Karren Brady, Alan Sugar and Claude Littner begin a new series of The Apprentice on Wednesday on BBC One.
Dark Secrets Of The Lusitania
RTÉ One, 1.25pm
Repeat of the documentary following an expedition trying to uncover new facts about the sinking of the liner off the Old Head of Kinsale in 1915.
Watchable war drama from 2008 starring Tom Cruise as Colonel von Stauffenberg, one of the leaders of a German plot to kill Hitler in 1944. Much of the film is based on factual accounts.
Did you know there was a Junior Eurovision song contest? The final in November in Bulgaria might even give Ireland a chance to do better than recent dismal showings in the grown-up version. Over the next five weeks, this series will search for Ireland’s representative and their original song in the Irish language.
Cogar: Jeremy agus Judi ar Bhruach na Siúire
Jeremy Irons is one of the contributors to a documentary on the film Langrishe, Go Down, his first big break into films. Adapted by Harold Pinter from a novel by current Kinsale resident Aidan Higgins, it also starred a young Judi Dench and was filmed in Kilkenny and Dublin in 1978. Unfortunately, the nudity in the film fell foul of Ireland’s ridiculous censorship regime and it never made it to cinemas in this country, despite being partly financed by RTÉ.
Sir Alex Ferguson: Secrets of Success
BBC One, 10:30pm
Instead of enhancing his reputation since retirement, the former Manchester United manager seems to have spent much of it settling old scores.
At least this interview with Nick Robinson should serve as a reminder of what a great manager he was. Among those chipping in with tributes are Cristiano Ronaldo, Jose Mourinho and Harvard business professor Anita Elberse.
Ragnar and his comrades return home but find bad news awaiting them. Not one to be knocked off his stride for long, the Viking leader goes on a mission to help Lagertha retain her title, and also tells his people about his big plans for Paris, a foray that will dominate the rest of the series. There are still a few things to be settled in England, however.
Apres Match Of The Day
A look back on that magnificent victory over a Netherlands side managed by Louis Van Gaal in 2001.
Roy Keane’s tackle, a Dutch side that couldn’t score despite having about 46 of the world’s top strikers on the pitch at the same time... and most of all, that moment of magic by Jason McAteer.
BBC Two, 8pm
Aunty Beeb has become quite adept at creative TV out of seasonal events we all just take for granted. After honing those skills on spring and the mass migrations around Monterey Bay, now it’s the turn of the harvest.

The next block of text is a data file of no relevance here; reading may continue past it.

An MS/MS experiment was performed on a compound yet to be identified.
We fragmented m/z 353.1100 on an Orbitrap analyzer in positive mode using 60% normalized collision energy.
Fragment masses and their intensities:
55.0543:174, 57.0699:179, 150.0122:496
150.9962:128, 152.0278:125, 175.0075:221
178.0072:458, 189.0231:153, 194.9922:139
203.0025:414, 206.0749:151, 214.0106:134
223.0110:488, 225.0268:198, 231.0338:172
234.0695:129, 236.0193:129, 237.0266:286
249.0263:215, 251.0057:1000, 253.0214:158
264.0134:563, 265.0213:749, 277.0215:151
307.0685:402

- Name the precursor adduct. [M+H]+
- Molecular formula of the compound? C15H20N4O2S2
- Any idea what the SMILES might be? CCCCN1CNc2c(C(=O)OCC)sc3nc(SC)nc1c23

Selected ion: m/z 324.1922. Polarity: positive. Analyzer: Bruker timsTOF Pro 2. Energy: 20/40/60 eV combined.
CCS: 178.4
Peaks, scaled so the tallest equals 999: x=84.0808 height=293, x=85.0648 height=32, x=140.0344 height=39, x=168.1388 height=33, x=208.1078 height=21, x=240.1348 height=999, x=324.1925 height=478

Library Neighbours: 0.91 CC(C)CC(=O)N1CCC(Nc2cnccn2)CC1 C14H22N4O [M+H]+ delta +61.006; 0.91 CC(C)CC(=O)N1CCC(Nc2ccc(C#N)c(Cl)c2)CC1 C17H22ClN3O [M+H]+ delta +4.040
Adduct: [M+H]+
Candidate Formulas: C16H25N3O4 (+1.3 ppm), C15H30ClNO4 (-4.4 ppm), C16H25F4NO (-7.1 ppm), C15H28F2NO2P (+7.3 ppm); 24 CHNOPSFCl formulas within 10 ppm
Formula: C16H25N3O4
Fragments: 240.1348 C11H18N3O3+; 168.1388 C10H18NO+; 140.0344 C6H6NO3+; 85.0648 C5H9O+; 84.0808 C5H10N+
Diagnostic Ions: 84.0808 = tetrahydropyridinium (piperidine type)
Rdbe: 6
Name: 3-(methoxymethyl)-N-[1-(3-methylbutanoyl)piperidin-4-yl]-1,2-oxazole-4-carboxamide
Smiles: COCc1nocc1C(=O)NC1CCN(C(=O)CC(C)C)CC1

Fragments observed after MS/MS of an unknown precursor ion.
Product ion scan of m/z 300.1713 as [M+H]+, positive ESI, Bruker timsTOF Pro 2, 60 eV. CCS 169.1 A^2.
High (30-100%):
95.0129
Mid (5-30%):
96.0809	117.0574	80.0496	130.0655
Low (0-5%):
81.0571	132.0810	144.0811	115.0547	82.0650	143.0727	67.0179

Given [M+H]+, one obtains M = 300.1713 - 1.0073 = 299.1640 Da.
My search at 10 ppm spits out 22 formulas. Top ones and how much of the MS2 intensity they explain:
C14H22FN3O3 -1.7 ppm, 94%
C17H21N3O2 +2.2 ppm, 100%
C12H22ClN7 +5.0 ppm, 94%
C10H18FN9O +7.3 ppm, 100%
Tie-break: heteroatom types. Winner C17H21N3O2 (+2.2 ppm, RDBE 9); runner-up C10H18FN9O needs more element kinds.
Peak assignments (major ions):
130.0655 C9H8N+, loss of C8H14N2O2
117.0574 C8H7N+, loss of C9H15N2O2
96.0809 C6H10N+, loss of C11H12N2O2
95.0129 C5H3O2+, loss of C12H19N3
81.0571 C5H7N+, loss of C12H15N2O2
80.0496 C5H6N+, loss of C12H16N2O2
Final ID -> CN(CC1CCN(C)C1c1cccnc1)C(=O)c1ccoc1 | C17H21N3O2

Over the next three nights, we’ll see Farmers reaching the climax of their season as they harvest sugarbeet crops, cereals and cider apples. Along the way we’ll see some of the cutting edge technologies being used by the industry.
Maia Dunphy’s Truth About Breaking London
Last week Dunphy took a personal perspective on pregnancy; this time around we hear about her experiences of kind of moving to London.
Not exactly 18 and digging ditches, the presenter was in her late 30s in 2004 when she took the very modern step of commuting between the Dublin and the English capital.
She became a ‘semigrant’. As well as telling her own tale, we hear from various other people who take advantage of affordable flights to spend time in both countries.
Karl Pilkington: The Moaning of Life 2
Sky 1, 10pm
Our unlikely world traveller is back for another series of journeys that you suspect will make no dent whatsoever on a persona that seems fairly comfortable in its own skin. Episode one is all about American art, but not quite the Edward Hoppers or Andy Warhols of the continent. He meets an artist creating sculptures out of dog poo, and another using his own vomit to create work. You can probably guess our hero’s reaction.
Rachel’s Coastal Cooking
RTÉ One, 7.30pm
Rachel Allen moves beyond Cork for a trip to Valentia Island in Co Kerry where members of the shellfish co-op bring her diving for scallops. She also tries local buttermilk and goes out to the Skelligs.
BBC One, 9pm
Alan Sugar is introduced to another group of hopeful and sometimes hapless candidates looking for a £250,000 investment in a new start-up.
His sidekick Nick Hewer has been replaced by Claude Littner, whom you may have seen interviewing participants in previous series. Episode two follows on Thursday where the two groups must create a new brand of shampoo, and accompanying marketing strategy for it.
More tales from female emigrants who went to Britain in the decades after the Second World War. Some relate how they never made it back to Ireland, while others explain how the annual visit in the summer was the highlight of their year.
Brent Pope: Inside Out
RTÉ One, 10.15pm
He isn’t just a rugby pundit, y’know. Pope is also an aficionado of ‘outsider art’ — pieces that are created by people with no formal training. For this show, he meets people such as Ailbhe Barrett, a 41-year-old woman with Down’s syndrome from Shanakiel, Cork; and Alan Doyle, a 31-year-old painter from Bray.
The final series in the advertising drama was quite a return to form for a show that’s been like one of its male leads in the way that it’s stumbled through the past few seasons. Though you’d have to suspect that RTÉ’s scheduling means that they don’t actually want anybody to watch it.
BBC Two, 9.30pm
As soon as the swallows depart you can be sure that Carol Klein and Monty Don will soon follow suit. The second-last episode of the current series has Klein getting into some more fascinating botany as she explains how plants turn the sun’s energy into food.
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